From The Encyclopedia of Mormonism
Author: Riggs, Robert E.
Civil rights are legal guarantees designed to protect persons from arbitrary or discriminatory treatment. Common examples are those protecting freedom of speech, freedom of worship, freedom of assembly, the right to due process of law, the right to vote, the right to equal protection of the law, and safeguards for persons accused of crime, such as the right against self-incrimination, the right to confront one's accuser, the right to a jury trial, the right to counsel, and the right to a speedy trial. These and other rights are declared in the Constitution of the United States of America and in the constitutions of many other countries (see Constitutional Law). Civil rights are found in statutes as well as in constitutions and may provide, for example, detailed guarantees against public and private discrimination on the basis of such characteristics as race, gender, age, and religion. Civil rights issues arise when people disagree about the rights that are, or ought to be, guaranteed by law.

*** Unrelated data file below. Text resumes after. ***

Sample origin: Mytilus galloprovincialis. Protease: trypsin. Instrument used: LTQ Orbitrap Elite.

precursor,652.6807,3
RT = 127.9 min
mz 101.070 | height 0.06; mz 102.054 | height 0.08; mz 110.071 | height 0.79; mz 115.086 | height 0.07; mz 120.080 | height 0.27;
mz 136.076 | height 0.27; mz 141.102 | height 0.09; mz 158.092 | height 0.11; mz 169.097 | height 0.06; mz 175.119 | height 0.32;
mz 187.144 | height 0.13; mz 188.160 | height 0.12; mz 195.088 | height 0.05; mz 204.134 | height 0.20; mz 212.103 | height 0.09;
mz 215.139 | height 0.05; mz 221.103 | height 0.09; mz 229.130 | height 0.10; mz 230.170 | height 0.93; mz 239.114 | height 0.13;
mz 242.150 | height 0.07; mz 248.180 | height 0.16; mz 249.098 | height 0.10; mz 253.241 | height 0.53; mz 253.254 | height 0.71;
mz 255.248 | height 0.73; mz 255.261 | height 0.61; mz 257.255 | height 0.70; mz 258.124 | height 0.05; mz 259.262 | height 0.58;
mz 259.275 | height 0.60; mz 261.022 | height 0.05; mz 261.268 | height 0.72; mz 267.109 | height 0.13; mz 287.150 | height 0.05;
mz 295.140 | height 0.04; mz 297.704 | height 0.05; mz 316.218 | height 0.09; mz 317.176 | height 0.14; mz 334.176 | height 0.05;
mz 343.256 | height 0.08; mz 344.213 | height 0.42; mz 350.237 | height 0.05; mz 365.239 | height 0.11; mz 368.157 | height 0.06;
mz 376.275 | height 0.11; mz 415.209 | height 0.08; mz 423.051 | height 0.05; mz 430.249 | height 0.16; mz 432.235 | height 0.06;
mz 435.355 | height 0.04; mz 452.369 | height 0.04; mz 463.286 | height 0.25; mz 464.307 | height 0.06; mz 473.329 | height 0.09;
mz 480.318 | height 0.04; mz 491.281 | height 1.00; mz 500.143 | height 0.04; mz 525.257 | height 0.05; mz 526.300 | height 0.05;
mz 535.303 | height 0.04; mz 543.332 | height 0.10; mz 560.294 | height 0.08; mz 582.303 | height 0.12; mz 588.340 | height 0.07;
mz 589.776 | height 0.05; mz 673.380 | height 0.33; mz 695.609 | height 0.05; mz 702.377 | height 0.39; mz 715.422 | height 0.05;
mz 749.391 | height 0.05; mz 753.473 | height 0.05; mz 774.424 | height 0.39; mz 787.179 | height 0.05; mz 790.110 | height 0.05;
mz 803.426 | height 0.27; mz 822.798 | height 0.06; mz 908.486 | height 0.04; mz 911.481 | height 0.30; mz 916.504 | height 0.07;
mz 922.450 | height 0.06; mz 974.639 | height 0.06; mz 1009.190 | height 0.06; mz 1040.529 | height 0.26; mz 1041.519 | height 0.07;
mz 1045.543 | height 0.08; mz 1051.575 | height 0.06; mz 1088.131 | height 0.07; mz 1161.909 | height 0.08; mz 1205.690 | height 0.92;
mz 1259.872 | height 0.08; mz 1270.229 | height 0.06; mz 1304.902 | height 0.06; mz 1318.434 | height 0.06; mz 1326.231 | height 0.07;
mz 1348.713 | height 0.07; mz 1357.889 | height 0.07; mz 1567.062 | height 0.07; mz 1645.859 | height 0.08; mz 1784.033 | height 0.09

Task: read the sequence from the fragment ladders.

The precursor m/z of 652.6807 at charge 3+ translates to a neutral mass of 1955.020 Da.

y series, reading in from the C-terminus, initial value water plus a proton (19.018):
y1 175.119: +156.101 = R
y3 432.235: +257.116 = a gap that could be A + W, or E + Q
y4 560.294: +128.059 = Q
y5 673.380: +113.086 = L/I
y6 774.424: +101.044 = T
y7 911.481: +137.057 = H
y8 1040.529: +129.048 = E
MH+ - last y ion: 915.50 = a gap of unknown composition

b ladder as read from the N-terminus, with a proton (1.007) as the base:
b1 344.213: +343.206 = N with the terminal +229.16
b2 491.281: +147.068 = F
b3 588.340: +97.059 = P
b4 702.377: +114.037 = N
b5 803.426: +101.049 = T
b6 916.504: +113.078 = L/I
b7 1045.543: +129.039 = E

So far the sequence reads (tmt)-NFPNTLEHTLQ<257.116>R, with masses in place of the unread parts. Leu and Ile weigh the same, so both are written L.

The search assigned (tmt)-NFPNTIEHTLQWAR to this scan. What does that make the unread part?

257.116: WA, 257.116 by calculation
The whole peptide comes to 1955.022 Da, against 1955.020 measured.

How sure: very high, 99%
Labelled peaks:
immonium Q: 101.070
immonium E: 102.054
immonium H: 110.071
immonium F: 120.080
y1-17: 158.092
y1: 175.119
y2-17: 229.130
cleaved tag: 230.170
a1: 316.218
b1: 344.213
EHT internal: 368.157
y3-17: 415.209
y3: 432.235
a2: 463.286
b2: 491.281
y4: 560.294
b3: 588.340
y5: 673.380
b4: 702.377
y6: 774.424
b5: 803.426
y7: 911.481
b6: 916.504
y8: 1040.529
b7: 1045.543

The Church of Jesus Christ of Latter-day Saints and its members have an obvious interest in securing their own rights. Beyond this, several strands of doctrine and belief-sometimes competing-shape the views of members and leaders regarding civil rights in general. The principle of free agency seems most compatible with a legal system guaranteeing wide latitude for individual choice and decision. With respect to religious liberties, agency is reinforced by individual and institutional interests in freedom from governmental restraint. In the United States of America, commitment to individual rights is further reinforced by allegiance to the personal liberties guaranteed by the U.S. Constitution, which Latter-day Saints regard as an inspired document. On the other hand, the Church teaches its members to obey properly constituted governmental authority (D&C 134:5;98:6; A of F 12), which may lead to accommodation and submission when core religious interests are not threatened. In addition, Church teachings on moral questions sometimes predispose members, as well as the institutional Church, to take positions on political issues (abortion, for example) that run counter to the rights claimed by others. As a result, the position of the Church and its members toward current civil rights issues is complex.